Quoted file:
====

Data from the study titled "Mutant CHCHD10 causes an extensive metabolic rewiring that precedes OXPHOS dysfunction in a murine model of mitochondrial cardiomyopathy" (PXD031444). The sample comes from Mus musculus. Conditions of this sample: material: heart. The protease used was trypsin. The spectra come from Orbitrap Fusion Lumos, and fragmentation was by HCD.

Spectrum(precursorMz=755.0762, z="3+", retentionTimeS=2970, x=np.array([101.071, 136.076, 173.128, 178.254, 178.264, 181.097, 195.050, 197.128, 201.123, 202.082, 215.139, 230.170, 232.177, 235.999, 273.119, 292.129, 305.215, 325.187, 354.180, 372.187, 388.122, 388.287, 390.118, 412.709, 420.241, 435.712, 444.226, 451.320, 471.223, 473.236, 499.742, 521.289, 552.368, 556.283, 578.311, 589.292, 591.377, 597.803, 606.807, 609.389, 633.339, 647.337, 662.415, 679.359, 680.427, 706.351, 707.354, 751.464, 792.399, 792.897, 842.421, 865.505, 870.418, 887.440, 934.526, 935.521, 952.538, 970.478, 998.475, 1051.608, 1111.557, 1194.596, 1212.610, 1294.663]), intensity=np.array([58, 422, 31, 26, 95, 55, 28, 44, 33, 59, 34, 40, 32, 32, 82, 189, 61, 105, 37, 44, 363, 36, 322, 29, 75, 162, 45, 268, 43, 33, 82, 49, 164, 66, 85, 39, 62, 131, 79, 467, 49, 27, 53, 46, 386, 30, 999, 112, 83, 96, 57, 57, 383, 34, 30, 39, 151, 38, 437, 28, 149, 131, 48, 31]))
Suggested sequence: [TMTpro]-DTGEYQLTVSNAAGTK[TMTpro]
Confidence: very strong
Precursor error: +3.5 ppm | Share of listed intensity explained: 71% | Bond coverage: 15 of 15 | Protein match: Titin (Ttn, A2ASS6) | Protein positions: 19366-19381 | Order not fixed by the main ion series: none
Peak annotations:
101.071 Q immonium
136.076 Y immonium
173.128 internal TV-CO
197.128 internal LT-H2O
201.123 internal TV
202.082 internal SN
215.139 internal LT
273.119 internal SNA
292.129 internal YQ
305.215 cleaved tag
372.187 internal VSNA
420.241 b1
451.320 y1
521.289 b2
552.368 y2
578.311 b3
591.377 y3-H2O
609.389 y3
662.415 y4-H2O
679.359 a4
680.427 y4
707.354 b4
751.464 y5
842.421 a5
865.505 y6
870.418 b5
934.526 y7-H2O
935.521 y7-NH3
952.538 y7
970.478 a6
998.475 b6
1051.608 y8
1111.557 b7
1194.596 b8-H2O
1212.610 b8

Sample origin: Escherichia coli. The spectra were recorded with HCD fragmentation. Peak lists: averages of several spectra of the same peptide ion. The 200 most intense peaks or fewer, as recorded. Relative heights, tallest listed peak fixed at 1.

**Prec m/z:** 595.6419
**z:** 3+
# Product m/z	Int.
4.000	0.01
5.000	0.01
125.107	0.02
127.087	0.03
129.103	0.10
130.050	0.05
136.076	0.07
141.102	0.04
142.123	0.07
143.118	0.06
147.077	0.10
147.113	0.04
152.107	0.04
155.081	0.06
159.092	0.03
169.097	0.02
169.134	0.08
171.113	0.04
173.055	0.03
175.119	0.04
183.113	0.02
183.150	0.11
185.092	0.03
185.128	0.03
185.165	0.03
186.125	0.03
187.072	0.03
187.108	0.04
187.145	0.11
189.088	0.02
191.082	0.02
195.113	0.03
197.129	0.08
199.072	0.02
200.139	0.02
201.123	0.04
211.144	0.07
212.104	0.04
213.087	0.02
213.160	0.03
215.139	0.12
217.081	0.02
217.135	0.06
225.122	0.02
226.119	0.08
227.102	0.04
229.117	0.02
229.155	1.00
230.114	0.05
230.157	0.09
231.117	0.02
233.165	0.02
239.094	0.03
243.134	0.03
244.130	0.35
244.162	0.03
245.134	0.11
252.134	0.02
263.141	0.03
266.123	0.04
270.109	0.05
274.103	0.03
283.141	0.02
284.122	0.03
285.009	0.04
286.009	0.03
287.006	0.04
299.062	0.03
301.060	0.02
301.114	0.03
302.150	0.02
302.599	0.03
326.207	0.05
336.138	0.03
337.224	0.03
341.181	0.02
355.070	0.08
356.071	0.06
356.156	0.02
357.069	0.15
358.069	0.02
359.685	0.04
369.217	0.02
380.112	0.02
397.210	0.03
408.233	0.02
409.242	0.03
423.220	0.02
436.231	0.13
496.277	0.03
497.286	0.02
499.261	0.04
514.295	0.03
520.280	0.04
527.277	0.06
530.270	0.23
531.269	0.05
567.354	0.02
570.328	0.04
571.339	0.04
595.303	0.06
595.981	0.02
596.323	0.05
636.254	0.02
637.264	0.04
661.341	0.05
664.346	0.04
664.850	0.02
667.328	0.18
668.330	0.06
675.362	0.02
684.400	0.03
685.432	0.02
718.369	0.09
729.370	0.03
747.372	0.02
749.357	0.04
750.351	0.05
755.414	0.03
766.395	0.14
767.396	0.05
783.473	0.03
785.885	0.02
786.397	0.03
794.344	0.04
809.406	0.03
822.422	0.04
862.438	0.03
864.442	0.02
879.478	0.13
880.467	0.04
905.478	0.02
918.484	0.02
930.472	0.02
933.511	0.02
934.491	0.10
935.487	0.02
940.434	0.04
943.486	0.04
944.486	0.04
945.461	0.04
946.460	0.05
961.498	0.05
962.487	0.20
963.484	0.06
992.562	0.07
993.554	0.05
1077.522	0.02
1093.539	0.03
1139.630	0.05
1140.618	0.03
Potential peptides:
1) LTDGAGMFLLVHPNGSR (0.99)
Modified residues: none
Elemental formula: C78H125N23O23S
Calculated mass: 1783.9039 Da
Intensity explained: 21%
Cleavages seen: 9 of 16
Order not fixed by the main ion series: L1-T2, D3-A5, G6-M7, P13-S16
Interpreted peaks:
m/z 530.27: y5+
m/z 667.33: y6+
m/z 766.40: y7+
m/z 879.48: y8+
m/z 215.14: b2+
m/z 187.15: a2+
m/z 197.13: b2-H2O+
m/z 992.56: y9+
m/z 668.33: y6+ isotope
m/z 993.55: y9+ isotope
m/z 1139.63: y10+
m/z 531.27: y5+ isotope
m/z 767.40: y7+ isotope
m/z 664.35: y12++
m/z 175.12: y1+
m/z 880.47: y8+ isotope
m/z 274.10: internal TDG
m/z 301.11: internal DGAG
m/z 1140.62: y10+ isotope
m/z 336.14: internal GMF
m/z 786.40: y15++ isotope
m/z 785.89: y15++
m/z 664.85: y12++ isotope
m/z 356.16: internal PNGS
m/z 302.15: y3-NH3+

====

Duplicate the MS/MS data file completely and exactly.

Data from the study titled "Mutant CHCHD10 causes an extensive metabolic rewiring that precedes OXPHOS dysfunction in a murine model of mitochondrial cardiomyopathy" (PXD031444). The sample comes from Mus musculus. Conditions of this sample: material: heart. The protease used was trypsin. The spectra come from Orbitrap Fusion Lumos, and fragmentation was by HCD.

Spectrum(precursorMz=755.0762, z="3+", retentionTimeS=2970, x=np.array([101.071, 136.076, 173.128, 178.254, 178.264, 181.097, 195.050, 197.128, 201.123, 202.082, 215.139, 230.170, 232.177, 235.999, 273.119, 292.129, 305.215, 325.187, 354.180, 372.187, 388.122, 388.287, 390.118, 412.709, 420.241, 435.712, 444.226, 451.320, 471.223, 473.236, 499.742, 521.289, 552.368, 556.283, 578.311, 589.292, 591.377, 597.803, 606.807, 609.389, 633.339, 647.337, 662.415, 679.359, 680.427, 706.351, 707.354, 751.464, 792.399, 792.897, 842.421, 865.505, 870.418, 887.440, 934.526, 935.521, 952.538, 970.478, 998.475, 1051.608, 1111.557, 1194.596, 1212.610, 1294.663]), intensity=np.array([58, 422, 31, 26, 95, 55, 28, 44, 33, 59, 34, 40, 32, 32, 82, 189, 61, 105, 37, 44, 363, 36, 322, 29, 75, 162, 45, 268, 43, 33, 82, 49, 164, 66, 85, 39, 62, 131, 79, 467, 49, 27, 53, 46, 386, 30, 999, 112, 83, 96, 57, 57, 383, 34, 30, 39, 151, 38, 437, 28, 149, 131, 48, 31]))
Suggested sequence: [TMTpro]-DTGEYQLTVSNAAGTK[TMTpro]
Confidence: very strong
Precursor error: +3.5 ppm | Share of listed intensity explained: 71% | Bond coverage: 15 of 15 | Protein match: Titin (Ttn, A2ASS6) | Protein positions: 19366-19381 | Order not fixed by the main ion series: none
Peak annotations:
101.071 Q immonium
136.076 Y immonium
173.128 internal TV-CO
197.128 internal LT-H2O
201.123 internal TV
202.082 internal SN
215.139 internal LT
273.119 internal SNA
292.129 internal YQ
305.215 cleaved tag
372.187 internal VSNA
420.241 b1
451.320 y1
521.289 b2
552.368 y2
578.311 b3
591.377 y3-H2O
609.389 y3
662.415 y4-H2O
679.359 a4
680.427 y4
707.354 b4
751.464 y5
842.421 a5
865.505 y6
870.418 b5
934.526 y7-H2O
935.521 y7-NH3
952.538 y7
970.478 a6
998.475 b6
1051.608 y8
1111.557 b7
1194.596 b8-H2O
1212.610 b8

Sample origin: Escherichia coli. The spectra were recorded with HCD fragmentation. Peak lists: averages of several spectra of the same peptide ion. The 200 most intense peaks or fewer, as recorded. Relative heights, tallest listed peak fixed at 1.

**Prec m/z:** 595.6419
**z:** 3+
# Product m/z	Int.
4.000	0.01
5.000	0.01
125.107	0.02
127.087	0.03
129.103	0.10
130.050	0.05
136.076	0.07
141.102	0.04
142.123	0.07
143.118	0.06
147.077	0.10
147.113	0.04
152.107	0.04
155.081	0.06
159.092	0.03
169.097	0.02
169.134	0.08
171.113	0.04
173.055	0.03
175.119	0.04
183.113	0.02
183.150	0.11
185.092	0.03
185.128	0.03
185.165	0.03
186.125	0.03
187.072	0.03
187.108	0.04
187.145	0.11
189.088	0.02
191.082	0.02
195.113	0.03
197.129	0.08
199.072	0.02
200.139	0.02
201.123	0.04
211.144	0.07
212.104	0.04
213.087	0.02
213.160	0.03
215.139	0.12
217.081	0.02
217.135	0.06
225.122	0.02
226.119	0.08
227.102	0.04
229.117	0.02
229.155	1.00
230.114	0.05
230.157	0.09
231.117	0.02
233.165	0.02
239.094	0.03
243.134	0.03
244.130	0.35
244.162	0.03
245.134	0.11
252.134	0.02
263.141	0.03
266.123	0.04
270.109	0.05
274.103	0.03
283.141	0.02
284.122	0.03
285.009	0.04
286.009	0.03
287.006	0.04
299.062	0.03
301.060	0.02
301.114	0.03
302.150	0.02
302.599	0.03
326.207	0.05
336.138	0.03
337.224	0.03
341.181	0.02
355.070	0.08
356.071	0.06
356.156	0.02
357.069	0.15
358.069	0.02
359.685	0.04
369.217	0.02
380.112	0.02
397.210	0.03
408.233	0.02
409.242	0.03
423.220	0.02
436.231	0.13
496.277	0.03
497.286	0.02
499.261	0.04
514.295	0.03
520.280	0.04
527.277	0.06
530.270	0.23
531.269	0.05
567.354	0.02
570.328	0.04
571.339	0.04
595.303	0.06
595.981	0.02
596.323	0.05
636.254	0.02
637.264	0.04
661.341	0.05
664.346	0.04
664.850	0.02
667.328	0.18
668.330	0.06
675.362	0.02
684.400	0.03
685.432	0.02
718.369	0.09
729.370	0.03
747.372	0.02
749.357	0.04
750.351	0.05
755.414	0.03
766.395	0.14
767.396	0.05
783.473	0.03
785.885	0.02
786.397	0.03
794.344	0.04
809.406	0.03
822.422	0.04
862.438	0.03
864.442	0.02
879.478	0.13
880.467	0.04
905.478	0.02
918.484	0.02
930.472	0.02
933.511	0.02
934.491	0.10
935.487	0.02
940.434	0.04
943.486	0.04
944.486	0.04
945.461	0.04
946.460	0.05
961.498	0.05
962.487	0.20
963.484	0.06
992.562	0.07
993.554	0.05
1077.522	0.02
1093.539	0.03
1139.630	0.05
1140.618	0.03
Potential peptides:
1) LTDGAGMFLLVHPNGSR (0.99)
Modified residues: none
Elemental formula: C78H125N23O23S
Calculated mass: 1783.9039 Da
Intensity explained: 21%
Cleavages seen: 9 of 16
Order not fixed by the main ion series: L1-T2, D3-A5, G6-M7, P13-S16
Interpreted peaks:
m/z 530.27: y5+
m/z 667.33: y6+
m/z 766.40: y7+
m/z 879.48: y8+
m/z 215.14: b2+
m/z 187.15: a2+
m/z 197.13: b2-H2O+
m/z 992.56: y9+
m/z 668.33: y6+ isotope
m/z 993.55: y9+ isotope
m/z 1139.63: y10+
m/z 531.27: y5+ isotope
m/z 767.40: y7+ isotope
m/z 664.35: y12++
m/z 175.12: y1+
m/z 880.47: y8+ isotope
m/z 274.10: internal TDG
m/z 301.11: internal DGAG
m/z 1140.62: y10+ isotope
m/z 336.14: internal GMF
m/z 786.40: y15++ isotope
m/z 785.89: y15++
m/z 664.85: y12++ isotope
m/z 356.16: internal PNGS
m/z 302.15: y3-NH3+